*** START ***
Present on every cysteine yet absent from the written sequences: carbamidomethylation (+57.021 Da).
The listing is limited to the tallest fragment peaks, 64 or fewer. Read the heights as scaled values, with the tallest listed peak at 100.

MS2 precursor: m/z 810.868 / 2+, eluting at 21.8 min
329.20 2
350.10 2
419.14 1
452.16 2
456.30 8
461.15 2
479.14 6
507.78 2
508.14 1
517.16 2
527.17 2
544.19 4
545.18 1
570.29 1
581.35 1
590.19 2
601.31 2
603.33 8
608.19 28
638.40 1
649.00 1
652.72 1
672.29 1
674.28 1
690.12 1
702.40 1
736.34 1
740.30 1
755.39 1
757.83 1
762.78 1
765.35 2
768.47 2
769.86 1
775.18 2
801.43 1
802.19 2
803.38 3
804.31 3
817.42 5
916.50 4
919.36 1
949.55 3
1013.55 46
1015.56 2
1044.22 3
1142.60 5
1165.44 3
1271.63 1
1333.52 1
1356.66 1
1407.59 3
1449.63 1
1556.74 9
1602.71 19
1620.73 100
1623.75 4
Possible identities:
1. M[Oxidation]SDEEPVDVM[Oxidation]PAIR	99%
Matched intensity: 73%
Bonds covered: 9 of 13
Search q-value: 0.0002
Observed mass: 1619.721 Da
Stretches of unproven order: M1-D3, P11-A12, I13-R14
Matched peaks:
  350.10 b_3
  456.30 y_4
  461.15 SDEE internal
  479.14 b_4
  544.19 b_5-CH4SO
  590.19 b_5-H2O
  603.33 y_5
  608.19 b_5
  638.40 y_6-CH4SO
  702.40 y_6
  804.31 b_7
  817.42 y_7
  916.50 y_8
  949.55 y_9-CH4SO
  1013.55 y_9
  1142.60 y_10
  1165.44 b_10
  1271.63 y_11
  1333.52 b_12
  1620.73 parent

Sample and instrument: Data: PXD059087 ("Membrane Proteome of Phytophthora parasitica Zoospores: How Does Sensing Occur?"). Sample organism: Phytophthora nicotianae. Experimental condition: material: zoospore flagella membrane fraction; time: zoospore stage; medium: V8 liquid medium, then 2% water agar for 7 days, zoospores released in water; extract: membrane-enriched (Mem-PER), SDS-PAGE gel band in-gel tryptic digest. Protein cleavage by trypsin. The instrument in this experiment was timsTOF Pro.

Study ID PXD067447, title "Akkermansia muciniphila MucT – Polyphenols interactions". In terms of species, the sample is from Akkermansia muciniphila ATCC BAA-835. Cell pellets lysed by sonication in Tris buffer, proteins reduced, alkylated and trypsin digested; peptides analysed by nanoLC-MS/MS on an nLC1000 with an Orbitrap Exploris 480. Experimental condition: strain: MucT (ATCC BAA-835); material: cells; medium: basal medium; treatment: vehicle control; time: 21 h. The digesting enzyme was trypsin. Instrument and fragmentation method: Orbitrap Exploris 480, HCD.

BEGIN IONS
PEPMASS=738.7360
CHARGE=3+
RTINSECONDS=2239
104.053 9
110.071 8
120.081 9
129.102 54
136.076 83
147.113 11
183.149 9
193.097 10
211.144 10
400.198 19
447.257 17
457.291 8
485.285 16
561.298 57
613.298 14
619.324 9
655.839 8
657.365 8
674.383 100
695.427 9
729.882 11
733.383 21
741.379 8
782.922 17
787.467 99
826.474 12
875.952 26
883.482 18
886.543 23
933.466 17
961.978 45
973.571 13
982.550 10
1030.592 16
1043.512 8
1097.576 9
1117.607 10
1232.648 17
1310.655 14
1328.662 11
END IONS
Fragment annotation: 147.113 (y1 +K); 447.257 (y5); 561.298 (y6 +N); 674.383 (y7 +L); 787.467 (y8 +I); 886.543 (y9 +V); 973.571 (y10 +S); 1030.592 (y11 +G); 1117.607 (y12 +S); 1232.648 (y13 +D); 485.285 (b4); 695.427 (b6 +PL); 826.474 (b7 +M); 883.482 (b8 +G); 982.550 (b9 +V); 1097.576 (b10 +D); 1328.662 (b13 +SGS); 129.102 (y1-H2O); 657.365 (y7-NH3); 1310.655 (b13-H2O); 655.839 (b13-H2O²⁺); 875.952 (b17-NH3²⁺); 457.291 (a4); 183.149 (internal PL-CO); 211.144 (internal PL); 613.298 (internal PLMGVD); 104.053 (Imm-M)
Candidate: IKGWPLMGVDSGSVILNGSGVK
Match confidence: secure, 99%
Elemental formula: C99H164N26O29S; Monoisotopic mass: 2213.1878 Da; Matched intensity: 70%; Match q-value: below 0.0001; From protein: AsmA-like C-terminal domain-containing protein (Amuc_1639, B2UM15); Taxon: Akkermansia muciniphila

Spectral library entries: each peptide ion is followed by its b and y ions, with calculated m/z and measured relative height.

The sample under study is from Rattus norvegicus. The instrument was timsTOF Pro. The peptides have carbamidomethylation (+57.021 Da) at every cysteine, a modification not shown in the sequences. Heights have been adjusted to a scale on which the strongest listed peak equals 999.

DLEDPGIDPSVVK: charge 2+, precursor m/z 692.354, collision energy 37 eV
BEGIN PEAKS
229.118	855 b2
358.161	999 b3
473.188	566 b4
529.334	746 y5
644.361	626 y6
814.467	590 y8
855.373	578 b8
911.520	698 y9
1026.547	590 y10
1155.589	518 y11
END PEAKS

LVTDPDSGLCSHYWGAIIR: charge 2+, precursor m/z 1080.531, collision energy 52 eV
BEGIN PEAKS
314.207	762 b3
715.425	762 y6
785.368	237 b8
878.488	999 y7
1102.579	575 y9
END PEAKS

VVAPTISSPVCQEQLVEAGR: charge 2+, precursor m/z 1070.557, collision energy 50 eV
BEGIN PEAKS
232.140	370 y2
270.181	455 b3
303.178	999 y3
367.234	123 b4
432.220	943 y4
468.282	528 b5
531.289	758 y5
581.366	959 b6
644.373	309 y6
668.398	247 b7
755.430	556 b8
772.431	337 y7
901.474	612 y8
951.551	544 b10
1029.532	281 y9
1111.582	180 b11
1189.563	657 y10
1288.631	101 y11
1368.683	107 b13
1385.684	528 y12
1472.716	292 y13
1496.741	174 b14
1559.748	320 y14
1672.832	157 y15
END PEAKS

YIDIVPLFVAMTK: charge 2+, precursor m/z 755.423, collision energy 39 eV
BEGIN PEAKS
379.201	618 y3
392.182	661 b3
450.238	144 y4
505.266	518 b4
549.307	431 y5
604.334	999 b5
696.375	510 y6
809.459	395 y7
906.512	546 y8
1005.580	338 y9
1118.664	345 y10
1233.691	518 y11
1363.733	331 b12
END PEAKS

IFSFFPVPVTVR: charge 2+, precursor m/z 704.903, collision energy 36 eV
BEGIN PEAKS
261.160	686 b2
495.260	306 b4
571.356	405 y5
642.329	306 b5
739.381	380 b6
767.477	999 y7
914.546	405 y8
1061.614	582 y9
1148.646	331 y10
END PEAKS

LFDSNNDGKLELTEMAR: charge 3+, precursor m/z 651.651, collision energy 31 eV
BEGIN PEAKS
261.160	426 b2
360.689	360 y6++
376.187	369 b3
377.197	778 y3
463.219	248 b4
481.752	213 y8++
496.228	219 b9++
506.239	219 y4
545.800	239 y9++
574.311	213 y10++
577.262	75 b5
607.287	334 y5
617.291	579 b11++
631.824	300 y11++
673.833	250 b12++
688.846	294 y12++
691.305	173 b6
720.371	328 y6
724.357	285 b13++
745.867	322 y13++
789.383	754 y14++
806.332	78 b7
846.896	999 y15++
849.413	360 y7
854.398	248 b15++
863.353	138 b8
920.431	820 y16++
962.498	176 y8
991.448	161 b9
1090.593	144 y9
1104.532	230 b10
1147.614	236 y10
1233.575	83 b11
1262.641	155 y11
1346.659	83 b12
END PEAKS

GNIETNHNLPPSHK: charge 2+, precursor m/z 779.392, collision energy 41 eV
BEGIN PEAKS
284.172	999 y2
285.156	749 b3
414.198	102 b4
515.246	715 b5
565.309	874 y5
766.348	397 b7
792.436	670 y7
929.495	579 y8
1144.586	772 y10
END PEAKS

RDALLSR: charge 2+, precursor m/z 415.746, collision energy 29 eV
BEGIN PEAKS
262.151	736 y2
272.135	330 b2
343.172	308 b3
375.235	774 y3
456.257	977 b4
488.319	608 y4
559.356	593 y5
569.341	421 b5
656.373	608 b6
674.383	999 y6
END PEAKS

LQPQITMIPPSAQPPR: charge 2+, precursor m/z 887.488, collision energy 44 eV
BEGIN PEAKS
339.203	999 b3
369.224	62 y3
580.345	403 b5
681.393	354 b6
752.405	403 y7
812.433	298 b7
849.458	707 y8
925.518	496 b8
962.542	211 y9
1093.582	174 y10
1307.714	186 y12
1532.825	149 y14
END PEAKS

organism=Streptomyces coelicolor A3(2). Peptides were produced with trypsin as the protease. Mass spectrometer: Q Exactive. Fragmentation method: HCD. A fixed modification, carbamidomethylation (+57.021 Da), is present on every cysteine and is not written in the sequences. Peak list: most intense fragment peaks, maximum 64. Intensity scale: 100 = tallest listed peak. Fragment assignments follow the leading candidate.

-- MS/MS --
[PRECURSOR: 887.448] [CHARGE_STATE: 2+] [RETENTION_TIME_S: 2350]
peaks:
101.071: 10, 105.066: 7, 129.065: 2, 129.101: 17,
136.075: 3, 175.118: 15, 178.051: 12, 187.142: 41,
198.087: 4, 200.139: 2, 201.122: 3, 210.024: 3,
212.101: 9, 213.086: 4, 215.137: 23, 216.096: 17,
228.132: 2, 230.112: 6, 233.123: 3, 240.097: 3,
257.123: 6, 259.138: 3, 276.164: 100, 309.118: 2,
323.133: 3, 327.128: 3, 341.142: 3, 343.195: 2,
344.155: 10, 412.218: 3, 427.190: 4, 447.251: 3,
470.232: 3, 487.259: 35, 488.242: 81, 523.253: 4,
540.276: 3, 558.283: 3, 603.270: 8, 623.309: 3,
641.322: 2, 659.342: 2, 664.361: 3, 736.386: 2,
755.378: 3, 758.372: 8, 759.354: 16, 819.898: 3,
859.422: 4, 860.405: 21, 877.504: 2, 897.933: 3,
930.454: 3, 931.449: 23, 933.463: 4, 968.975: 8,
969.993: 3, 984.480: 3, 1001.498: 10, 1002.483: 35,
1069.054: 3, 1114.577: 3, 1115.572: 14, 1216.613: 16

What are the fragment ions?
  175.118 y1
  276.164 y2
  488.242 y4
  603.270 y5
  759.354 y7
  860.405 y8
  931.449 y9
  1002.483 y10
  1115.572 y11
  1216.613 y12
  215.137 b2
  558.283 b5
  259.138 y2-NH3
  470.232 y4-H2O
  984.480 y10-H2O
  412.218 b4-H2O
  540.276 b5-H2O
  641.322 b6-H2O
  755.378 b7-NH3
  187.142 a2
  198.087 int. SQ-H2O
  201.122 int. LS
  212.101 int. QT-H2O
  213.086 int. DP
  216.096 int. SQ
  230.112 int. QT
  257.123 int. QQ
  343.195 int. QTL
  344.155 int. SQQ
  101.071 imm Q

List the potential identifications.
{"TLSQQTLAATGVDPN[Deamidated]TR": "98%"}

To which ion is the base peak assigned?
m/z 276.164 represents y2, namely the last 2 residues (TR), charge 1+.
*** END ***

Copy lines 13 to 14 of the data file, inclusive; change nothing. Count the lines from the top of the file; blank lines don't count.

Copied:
517.16 2
527.17 2